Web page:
1. Each theme should contain a screenshot of it’s whole glory in the images/ directory. If it doesn’t consider filing an issue.
  2. You can use the instructions mentioned in the README.md to clone all of the available themes in the repository and then run hugo server -t <theme-name> in order to try out each theme with your newly created blog

Start creating content!

Now just run hugo new post/new-first-post.md and have at it! If you want to see your changes appear incrementally you can run hugo -w (-w for “watch for changes”) in another window and navigate to http://localhost:1313.

Especially with complicated markdown formatting this is a huge timesaver.

Push it to the web

After you’re done just run hugo once in the blog’s directory. Mind your theme choice; you can use -t <theme-name> if you haven’t added it to the configuration.

Your statically created site is now ready for consumption in public/. You can upload it anywhere you so desire. I personally host my website on GitHub Pages. There’s a chapter on it in the Hugo docs. Just make sure to use the right method of branching/pushing, i.e. personal websites do not use a gh-pages branch but rather master directly.

I’ve created a deploy.sh script which alleviates some of pain in the repetitive tasks you need to repeat in order to get your site onto GitHub Pages:



echo -e "\033[0;32mDeploying updates to GitHub...\033[0m"

push_git () {
  msg="Rebuilding site `date`"
  if [ $# -eq 1 ] ; then 
  # Commit changes.
  git commit -m "$msg"

  # Push source and build repos.
  git push origin master
  git subtree push --prefix public ${GIT_URL} ${GIT_BRANCH}

# Build the project. 
hugo -t hyde-x

# Add changes to git.
git add --all
git diff --staged --stat

while true; do
    read -p "Do you wish to push these changes? " yn
    case $yn in
        [Yy]* ) push_git; break;;
        [Nn]* ) exit;;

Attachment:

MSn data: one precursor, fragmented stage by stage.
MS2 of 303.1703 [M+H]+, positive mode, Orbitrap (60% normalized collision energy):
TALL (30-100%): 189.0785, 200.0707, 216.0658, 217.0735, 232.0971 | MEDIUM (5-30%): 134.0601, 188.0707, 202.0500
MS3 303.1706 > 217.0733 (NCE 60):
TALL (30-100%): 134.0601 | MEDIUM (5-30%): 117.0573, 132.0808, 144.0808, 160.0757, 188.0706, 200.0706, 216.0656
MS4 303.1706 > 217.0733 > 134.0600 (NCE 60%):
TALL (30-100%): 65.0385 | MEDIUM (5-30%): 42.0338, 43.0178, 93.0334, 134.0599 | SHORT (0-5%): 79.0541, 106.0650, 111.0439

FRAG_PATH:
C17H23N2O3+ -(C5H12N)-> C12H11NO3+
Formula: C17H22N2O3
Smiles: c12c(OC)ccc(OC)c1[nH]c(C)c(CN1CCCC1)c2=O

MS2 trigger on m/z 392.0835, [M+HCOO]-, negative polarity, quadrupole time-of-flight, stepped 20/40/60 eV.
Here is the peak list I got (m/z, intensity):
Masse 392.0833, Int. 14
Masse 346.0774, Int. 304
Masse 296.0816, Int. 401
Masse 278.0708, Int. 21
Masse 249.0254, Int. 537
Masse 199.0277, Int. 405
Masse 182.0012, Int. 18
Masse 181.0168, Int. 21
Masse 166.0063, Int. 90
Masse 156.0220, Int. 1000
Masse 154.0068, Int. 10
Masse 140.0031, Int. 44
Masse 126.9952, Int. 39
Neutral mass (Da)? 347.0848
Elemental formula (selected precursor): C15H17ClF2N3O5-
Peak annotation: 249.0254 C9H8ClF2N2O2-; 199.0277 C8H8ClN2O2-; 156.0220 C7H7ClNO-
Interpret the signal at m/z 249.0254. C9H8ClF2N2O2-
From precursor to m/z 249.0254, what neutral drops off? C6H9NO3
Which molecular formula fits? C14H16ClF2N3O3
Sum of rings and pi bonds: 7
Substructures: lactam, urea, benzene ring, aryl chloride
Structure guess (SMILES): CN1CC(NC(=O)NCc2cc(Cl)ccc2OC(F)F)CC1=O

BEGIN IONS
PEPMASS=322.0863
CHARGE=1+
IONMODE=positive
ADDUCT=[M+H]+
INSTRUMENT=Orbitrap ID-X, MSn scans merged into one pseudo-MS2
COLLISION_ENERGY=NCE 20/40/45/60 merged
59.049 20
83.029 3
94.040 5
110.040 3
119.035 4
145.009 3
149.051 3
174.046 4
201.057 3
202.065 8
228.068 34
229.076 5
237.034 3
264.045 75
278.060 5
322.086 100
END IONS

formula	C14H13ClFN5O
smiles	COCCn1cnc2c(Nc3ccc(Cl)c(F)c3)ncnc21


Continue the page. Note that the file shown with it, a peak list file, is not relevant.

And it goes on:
* ) echo "Please answer yes or no.";;

The script:

  1. Builds the current state of the site using hugo.
  2. Adds all the changes to the git index and stages them.
  3. Gives you a brief overview of what they actually are.
  4. Asks you to accept these changes.
  5. Commits the changes, either using a provided messages (i.e. ./deploy.sh "your message here") or a timestamped default.
  6. Pushes the changes to the main repository, also holding the hugo codebase.
  7. Pushes just the content in public/ to a separate repository, using the master branch, so that it gets picked up by GitHub Pages.

That’s it. Your changes are now online.


If you see a go backtrace at any point in time and you don’t happen to have any content in your blog yet it could be you’ve chosen a theme that relies on content to build certain parts of the site i.e. certain variables and/or content snippets. You should be fine once you’ve created more than or equal to one post/page.

Further reading

Hugo is very well documented, literally anything you desire can either by found in the docs or on their buzzing forums.


I couldn’t be happier with the setup at the moment. Right now, creating new posts is just about running hugo new post/<post>.md, adding my content and then ./deploy.sh. After that it’s online. Two simple steps.

It’s much easier and more seamless as it was before. I’m sorry to be moving away from such an accomplished project as Jekyll, but maintaining Jekyll and it’s dependencies just isn’t what I’m after and Octopress 3.0 isn’t ready yet.

For the time being, here’s to a bright future using Hugo!